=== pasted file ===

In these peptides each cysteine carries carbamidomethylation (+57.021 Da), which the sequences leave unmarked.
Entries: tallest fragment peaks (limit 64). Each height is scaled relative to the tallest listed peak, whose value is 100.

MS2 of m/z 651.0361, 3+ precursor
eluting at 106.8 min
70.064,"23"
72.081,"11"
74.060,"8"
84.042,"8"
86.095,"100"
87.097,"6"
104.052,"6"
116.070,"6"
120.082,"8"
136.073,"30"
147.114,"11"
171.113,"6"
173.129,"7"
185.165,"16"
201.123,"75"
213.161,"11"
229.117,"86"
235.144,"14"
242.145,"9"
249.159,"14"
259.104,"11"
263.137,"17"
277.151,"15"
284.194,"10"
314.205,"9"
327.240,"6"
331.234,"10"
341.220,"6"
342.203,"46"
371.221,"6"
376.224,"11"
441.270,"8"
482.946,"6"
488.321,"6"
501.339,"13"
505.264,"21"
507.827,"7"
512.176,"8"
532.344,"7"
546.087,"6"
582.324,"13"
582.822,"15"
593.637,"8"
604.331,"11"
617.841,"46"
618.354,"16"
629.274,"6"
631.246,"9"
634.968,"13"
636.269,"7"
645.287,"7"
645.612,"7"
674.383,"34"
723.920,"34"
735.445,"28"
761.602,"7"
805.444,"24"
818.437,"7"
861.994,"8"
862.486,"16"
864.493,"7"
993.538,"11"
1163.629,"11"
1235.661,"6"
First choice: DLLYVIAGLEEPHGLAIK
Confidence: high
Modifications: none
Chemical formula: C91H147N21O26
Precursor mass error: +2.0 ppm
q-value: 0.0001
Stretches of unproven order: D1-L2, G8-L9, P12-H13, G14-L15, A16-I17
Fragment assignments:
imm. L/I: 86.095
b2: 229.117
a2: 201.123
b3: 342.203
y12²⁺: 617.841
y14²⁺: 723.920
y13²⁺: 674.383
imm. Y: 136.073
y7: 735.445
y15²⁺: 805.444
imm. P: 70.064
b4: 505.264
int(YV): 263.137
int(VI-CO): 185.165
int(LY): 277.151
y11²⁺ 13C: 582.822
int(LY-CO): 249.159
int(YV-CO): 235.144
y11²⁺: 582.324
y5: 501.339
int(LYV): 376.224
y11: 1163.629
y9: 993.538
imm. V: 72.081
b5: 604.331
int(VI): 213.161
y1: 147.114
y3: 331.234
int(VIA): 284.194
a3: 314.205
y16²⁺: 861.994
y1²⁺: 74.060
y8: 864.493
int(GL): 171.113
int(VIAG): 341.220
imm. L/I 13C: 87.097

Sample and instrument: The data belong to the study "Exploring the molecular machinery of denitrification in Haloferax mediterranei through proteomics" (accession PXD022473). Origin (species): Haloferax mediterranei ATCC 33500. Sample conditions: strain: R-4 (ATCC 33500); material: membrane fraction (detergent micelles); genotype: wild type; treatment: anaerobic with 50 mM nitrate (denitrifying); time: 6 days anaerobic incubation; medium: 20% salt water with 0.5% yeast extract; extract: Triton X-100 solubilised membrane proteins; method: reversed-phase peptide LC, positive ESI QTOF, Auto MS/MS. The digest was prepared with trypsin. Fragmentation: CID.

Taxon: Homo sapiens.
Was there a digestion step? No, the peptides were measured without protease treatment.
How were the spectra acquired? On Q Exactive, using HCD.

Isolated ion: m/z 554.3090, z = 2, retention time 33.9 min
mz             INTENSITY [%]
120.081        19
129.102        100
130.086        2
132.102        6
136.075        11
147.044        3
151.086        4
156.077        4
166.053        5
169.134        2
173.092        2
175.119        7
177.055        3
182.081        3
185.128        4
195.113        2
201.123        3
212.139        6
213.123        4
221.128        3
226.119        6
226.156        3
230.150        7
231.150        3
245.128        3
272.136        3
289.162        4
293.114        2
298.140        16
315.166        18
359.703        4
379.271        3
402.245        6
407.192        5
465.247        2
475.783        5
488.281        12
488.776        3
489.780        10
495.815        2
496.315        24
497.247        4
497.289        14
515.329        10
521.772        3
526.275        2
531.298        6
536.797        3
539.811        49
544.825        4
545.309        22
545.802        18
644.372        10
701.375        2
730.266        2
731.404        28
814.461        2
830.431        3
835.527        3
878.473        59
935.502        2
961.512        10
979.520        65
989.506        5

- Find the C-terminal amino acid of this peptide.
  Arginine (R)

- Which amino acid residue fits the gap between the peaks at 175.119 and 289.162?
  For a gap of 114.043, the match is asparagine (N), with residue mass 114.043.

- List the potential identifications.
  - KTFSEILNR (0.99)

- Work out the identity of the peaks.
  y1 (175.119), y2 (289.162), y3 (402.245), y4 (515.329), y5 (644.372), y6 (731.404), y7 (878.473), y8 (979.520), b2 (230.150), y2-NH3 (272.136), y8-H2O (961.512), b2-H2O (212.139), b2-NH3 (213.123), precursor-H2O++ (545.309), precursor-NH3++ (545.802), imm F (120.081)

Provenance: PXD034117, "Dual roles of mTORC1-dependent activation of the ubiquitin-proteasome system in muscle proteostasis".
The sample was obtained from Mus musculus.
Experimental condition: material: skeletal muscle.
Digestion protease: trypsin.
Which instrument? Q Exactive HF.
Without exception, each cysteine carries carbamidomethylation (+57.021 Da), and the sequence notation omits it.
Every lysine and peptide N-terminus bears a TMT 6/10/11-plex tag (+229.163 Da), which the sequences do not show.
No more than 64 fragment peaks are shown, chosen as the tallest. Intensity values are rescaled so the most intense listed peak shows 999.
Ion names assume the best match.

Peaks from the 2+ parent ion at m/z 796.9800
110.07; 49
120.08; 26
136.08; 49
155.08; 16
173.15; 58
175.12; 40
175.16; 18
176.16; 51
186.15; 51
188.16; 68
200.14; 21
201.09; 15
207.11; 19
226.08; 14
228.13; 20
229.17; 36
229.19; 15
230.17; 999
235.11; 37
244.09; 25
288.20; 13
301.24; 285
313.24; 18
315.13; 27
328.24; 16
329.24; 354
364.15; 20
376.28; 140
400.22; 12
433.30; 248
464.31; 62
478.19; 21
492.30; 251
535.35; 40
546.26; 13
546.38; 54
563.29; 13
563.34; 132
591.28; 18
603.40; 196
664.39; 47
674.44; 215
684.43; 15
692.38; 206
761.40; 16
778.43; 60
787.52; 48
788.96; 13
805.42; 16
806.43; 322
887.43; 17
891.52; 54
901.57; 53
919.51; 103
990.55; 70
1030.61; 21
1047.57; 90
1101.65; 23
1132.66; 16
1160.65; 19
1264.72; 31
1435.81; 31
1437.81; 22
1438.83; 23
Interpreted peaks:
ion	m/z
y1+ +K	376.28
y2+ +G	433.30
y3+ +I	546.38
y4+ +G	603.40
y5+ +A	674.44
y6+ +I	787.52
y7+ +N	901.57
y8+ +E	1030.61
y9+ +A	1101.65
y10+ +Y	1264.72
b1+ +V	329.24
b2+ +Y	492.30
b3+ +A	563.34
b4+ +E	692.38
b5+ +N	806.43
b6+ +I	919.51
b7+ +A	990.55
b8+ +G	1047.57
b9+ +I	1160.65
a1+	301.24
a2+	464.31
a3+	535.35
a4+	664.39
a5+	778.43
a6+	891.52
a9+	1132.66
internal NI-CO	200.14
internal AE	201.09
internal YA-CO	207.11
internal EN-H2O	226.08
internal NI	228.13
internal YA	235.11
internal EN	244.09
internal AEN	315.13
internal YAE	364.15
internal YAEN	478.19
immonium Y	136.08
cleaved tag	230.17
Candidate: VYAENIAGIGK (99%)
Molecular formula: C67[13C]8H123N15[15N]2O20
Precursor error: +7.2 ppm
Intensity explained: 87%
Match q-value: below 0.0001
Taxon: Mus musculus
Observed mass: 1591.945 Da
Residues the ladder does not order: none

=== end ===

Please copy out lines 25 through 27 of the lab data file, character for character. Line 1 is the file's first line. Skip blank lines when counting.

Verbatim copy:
259.104,"11"
263.137,"17"
277.151,"15"